NRL announces new drug testing measures

BEN HORNE
Last updated 15:44 24/05/2013

Relevant offers

League

NSW to keep Queensland guessing over whether Robbie Farah will play Origin III State of Origin: Mal Meninga says Cam Smith 'deserves more respect' State of Origin: Queensland rookie Dane Gagai the Maroons' weak link Cameron Smith 'declines Nine interview' to respond to Alex McKinnon's criticism New Zealand Warriors team unchanged for clash against Melbourne Storm Laurie Daley wants NSW to follow All Blacks' ploy in State of Origin decider Nathan Friend set to leave Warriors after turning down one-year contract offer Warriors centre Konrad Hurrell in doubt for Melbourne Storm clash with injury Albert Vete signs two-year deal with Warriors Parramatta Eels winger Semi Radradra bags another double in rout of Wests Tigers

The NRL has announced a number of new steps to outlaw drug cheats from the game, including the immediate introduction of a biological passport program.

With the Australian Sports Anti-Doping Authority (ASADA) currently investigating possible doping violations across the code, the NRL has moved to ensure it is on the front foot in the future.

The Athlete Biological Passport (ABP) program won't cover every NRL player but will cover a cross section and will be guided by ASADA.

NRL chief executive Dave Smith said the game's overall testing of players would increase by 30 per cent.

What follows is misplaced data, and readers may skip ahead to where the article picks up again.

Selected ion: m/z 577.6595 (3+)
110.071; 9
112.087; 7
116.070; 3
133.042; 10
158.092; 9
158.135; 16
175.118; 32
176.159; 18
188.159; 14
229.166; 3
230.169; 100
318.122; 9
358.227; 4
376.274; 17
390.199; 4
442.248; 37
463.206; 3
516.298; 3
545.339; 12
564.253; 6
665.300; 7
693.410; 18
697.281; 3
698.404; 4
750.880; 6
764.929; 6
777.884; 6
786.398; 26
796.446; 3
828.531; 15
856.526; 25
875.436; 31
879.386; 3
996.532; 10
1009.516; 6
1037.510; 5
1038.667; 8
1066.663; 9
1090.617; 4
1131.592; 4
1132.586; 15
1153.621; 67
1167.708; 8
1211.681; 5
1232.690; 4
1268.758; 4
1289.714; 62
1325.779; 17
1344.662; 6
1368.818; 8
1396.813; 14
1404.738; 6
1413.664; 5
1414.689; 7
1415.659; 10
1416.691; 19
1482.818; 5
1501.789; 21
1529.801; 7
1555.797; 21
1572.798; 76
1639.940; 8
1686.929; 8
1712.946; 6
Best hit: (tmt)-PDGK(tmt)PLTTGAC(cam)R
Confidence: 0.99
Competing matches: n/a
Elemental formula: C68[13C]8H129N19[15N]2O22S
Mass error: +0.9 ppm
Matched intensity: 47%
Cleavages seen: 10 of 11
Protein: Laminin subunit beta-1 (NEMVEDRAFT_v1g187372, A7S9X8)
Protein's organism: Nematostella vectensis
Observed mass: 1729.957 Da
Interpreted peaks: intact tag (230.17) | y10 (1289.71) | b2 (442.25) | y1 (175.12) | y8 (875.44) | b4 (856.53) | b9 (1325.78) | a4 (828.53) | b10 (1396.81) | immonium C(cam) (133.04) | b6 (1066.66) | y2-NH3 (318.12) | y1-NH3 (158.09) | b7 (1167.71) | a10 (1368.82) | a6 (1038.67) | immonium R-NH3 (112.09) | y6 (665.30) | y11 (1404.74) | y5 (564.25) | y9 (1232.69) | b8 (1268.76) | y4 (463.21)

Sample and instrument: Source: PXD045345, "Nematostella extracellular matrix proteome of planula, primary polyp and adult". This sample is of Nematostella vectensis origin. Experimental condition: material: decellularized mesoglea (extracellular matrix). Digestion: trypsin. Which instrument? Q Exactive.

Other new testing measures include improvements to testing for Human Growth Hormone (hGH) pioneered at the London Olympics and increased testing for peptides.

Samples will be sent to London for hGH examination and Cologne in Germany for the latest in peptide testing.

Smith said he hoped testing would increase in future seasons.

"The ABP test is in effect as of now. We've signed the contract earlier in the week so the new regime is in place. It's actually happened," Smith said at an announcement at Rugby League Central.

"What I've described is the things we will do for the rest of the year.

"Tests start now.

"ASADA will do all the things they need to do to carry out the testing.

"Where we start is not where we're going to finish. We will always be able to shift the program."

ASADA issued a statement commending the NRL for embracing an expanded anti-doping program.

ASADA chief executive Aurora Andruska said that the NRL's anti-doping program was as comprehensive as any in world sport and was tailored to meet both emerging threats in doping, while providing an ongoing deterrent against substances and methods prohibited by the World Anti-Doping Agency.

"Rugby league already has a comprehensive anti-doping testing program, but the latest program now takes their commitment to a new level in protecting the sport from the threat of doping," Andruska said.

Smith added there was no update on ASADA's current investigation centring on the Cronulla Sharks, however he was assured things were progressing as quickly as possible.

In regards to allegations of assault levelled against South Sydney back-rower Ben Te'o, Smith said he was receiving daily updates and that the NRL's independent investigation was moving swiftly.

Ad Feedback

- AAP

Special offers
Opinion poll

Who is your pick for international league player of the year?

Shaun Johnson

Jesse Bromwich

Sam Burgess

James Graham

Greg Inglis

Johnathan Thurston

Vote Result

Related story: (See story)

Featured Promotions

Sponsored Content